The PSA test is a blood test that measures the amount of Prostate specific antigen in your blood. PSA is a protein produced by normal cells in the Prostate; however it is also produced by the Prostate Cancer Cells. It is normal for all men to have small amount of PSA in their blood. A raised level may show that you have a problem with your Prostate, but not all high levels suggest Prostate Cancer.
How should have a PSA Test?
All men aged over 50 are recommended to have a PSA test as long as they have first talked through the pros and cons with their urologist. It may help to think about your risk of developing Prostate Cancer before you decide whether to have a PSA test or not.
A raised PSA level can show that there might be problem with your Prostate. To find out this problem may be, your urologist will ask you about any symptoms and can do a few other test.
The PSA Test and Prostate Cancer
A raised PSA level can be a sign of Prostate Cancer. But some men with normal PSA level can also have Prostate Cancer. If you are over 50 or have a close relative who has had a Prostate Cancer, you have a high risk of developing Prostate Cancer. Your urologist will consider your risk and use your PSA result along with examination of your Prostate to decide if you need for special test called a Prostate Biopsy.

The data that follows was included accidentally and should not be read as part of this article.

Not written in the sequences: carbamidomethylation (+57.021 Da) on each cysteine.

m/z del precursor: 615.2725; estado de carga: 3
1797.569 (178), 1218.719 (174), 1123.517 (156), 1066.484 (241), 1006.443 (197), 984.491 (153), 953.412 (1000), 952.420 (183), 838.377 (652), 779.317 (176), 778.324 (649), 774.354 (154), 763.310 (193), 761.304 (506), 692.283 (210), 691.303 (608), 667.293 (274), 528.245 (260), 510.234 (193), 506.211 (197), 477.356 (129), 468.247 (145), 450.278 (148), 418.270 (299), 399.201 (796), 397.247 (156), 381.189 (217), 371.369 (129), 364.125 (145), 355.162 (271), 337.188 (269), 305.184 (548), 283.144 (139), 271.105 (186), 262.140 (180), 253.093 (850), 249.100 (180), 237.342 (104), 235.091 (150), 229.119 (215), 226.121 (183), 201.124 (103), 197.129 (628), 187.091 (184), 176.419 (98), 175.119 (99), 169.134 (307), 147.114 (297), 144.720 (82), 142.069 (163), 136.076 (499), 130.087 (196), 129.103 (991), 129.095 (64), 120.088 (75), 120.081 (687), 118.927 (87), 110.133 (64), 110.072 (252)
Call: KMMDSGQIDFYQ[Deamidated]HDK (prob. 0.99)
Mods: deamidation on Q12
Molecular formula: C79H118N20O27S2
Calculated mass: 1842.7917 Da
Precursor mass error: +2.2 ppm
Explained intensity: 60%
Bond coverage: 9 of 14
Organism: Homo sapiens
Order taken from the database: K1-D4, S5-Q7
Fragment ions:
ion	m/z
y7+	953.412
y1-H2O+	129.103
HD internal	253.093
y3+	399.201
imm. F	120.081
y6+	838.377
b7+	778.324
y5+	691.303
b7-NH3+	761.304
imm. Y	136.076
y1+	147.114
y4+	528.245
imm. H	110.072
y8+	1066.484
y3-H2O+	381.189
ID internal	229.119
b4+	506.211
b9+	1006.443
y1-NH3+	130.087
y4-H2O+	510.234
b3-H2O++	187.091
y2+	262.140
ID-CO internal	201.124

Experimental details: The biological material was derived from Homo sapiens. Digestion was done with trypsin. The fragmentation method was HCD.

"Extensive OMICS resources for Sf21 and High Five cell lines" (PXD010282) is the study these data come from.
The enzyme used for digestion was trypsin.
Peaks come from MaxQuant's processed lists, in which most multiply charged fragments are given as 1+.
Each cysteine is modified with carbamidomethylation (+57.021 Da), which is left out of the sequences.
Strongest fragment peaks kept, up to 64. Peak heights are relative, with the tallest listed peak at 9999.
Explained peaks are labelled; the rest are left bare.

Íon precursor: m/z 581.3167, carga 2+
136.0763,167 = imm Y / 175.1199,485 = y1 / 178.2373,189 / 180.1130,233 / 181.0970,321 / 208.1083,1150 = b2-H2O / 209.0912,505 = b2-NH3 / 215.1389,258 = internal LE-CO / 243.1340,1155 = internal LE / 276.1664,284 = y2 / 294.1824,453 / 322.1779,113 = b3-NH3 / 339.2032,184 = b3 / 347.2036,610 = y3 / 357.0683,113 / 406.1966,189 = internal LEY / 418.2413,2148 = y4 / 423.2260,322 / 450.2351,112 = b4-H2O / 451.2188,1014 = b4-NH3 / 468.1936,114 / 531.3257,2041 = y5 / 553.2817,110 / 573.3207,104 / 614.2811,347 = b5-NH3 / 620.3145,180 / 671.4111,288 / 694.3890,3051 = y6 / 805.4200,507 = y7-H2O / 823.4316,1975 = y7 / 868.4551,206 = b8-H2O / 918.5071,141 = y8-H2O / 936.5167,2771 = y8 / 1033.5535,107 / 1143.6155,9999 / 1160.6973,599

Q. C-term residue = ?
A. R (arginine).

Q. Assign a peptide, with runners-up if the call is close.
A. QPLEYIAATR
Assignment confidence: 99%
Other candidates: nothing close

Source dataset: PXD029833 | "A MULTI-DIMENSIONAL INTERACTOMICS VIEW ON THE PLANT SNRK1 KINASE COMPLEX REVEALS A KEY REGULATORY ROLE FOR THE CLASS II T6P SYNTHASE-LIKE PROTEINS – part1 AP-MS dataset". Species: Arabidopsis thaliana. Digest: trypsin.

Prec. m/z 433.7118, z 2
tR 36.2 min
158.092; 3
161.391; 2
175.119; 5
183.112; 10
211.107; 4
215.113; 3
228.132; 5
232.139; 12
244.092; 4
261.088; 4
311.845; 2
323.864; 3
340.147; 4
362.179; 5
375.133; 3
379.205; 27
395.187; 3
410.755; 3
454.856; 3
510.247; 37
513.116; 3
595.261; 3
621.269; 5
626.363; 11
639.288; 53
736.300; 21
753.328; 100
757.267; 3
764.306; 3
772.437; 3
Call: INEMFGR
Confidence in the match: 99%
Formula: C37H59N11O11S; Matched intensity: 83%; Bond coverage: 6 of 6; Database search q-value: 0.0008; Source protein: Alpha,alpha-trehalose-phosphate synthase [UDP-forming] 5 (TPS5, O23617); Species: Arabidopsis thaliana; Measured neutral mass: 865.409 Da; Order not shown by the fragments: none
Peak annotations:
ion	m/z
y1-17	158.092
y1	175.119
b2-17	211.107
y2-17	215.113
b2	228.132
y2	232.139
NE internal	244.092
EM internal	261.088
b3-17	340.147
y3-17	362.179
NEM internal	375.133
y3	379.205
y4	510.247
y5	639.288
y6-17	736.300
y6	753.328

The normal PSA Tests are : 4.0 ng/mL and lower. Therefore, if a man had a PSA level above 4.0 ng/mL, doctors would often recommend a prostate biopsy to determine whether prostate cancer was present.
However, more recent studies have shown that some men with PSA levels below 4.0 ng/mL have prostate cancer and that many men with higher levels do not have prostate cancer. In addition, various factors can cause a man’s PSA level to fluctuate. For example, a man’s PSA level often rises if he has prostatitis or a urinary tract infection. Prostate biopsies and prostate surgery also increase PSA level. Conversely, some drugs—including finasteride and dutasteride, which are used to treat BPH—lower a man’s PSA level. PSA level may also vary somewhat across testing laboratories.